Monthly Archives: March 2014

Universities approach to mental health and my issue with it

My last blog a larger amount of attention than any of the previous ones. Which I am stoked about, out of all my blog entries, that one had the most potential in my mind, but this entry changes format from the last. My focus is not on myself, or on other people but this is instead an opinion article about how universities treat students with mental health problems and the issues I have with it.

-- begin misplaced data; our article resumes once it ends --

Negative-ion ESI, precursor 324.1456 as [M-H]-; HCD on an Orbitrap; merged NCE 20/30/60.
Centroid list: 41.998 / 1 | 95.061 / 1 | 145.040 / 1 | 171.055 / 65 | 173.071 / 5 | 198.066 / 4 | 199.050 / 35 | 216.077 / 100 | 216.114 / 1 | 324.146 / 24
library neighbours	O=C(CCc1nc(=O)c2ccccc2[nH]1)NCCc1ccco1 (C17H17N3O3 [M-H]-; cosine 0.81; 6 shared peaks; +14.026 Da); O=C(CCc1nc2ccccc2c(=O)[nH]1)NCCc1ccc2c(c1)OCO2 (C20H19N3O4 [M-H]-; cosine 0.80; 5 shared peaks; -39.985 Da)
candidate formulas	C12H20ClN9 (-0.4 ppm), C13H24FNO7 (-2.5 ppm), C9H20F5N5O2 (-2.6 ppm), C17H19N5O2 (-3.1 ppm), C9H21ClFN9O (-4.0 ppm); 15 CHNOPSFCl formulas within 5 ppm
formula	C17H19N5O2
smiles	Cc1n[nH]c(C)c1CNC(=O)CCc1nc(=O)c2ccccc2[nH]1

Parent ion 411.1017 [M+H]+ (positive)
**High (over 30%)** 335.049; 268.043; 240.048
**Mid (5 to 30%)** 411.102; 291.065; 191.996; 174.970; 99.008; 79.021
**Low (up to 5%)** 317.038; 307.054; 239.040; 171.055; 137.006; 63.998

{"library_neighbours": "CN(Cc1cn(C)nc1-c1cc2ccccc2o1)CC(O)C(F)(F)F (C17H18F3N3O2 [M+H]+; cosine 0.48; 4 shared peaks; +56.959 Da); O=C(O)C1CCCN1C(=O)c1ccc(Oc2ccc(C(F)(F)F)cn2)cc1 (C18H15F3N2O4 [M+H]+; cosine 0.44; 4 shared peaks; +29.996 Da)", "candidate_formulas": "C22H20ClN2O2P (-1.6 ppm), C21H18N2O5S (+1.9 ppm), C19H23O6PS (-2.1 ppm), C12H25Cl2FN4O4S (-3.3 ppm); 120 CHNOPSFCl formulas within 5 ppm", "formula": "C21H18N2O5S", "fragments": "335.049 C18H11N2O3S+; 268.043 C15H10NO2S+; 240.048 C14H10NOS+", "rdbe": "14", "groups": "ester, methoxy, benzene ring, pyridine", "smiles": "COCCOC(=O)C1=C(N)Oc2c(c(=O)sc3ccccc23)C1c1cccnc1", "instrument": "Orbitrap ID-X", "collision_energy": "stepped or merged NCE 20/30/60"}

The reason I have decided to write this is I was recently in a conversation with several other people about how good our university was at treating people with mental health problems. At the time I was in a bad way and was struggling with personal things, so was unable to weigh in to the conversation as I would like to have, so this is my belated opinion on the matter. The university I attend is very good with regards to mental health, they let me switch to a part time course, they give me any extensions I want and are in general very accepting and understanding. As far as universities go, it is a good university for students with mental health problems. However the problem I find with it, and the problem that makes me think universities approach to mental health is wrong is that there is a minimal focus on recovery. I have to meet with academic advisors, lecturers, senior staff, tutors and counsellors on a semi regular bases and (as previously stated) they are all understanding, but their focus is solely on how to cope with your current problem. This is fine, but a university is in a position of care and I believe should have some focus not only on dealing with the present, but also on the recovery of students and dealing with the future, no amount of extensions are ever going to make me not depressed and even the counselling service only helps people deal with the current, day to day problems and fails to address any long term turmoil or negative internal processes, both of which is required before any substantial recovery can occur. I have said, and I reiterate that my university is very good with regards to mental health for a university, but in general I think the approach adopted by universities to mental health is inappropriate.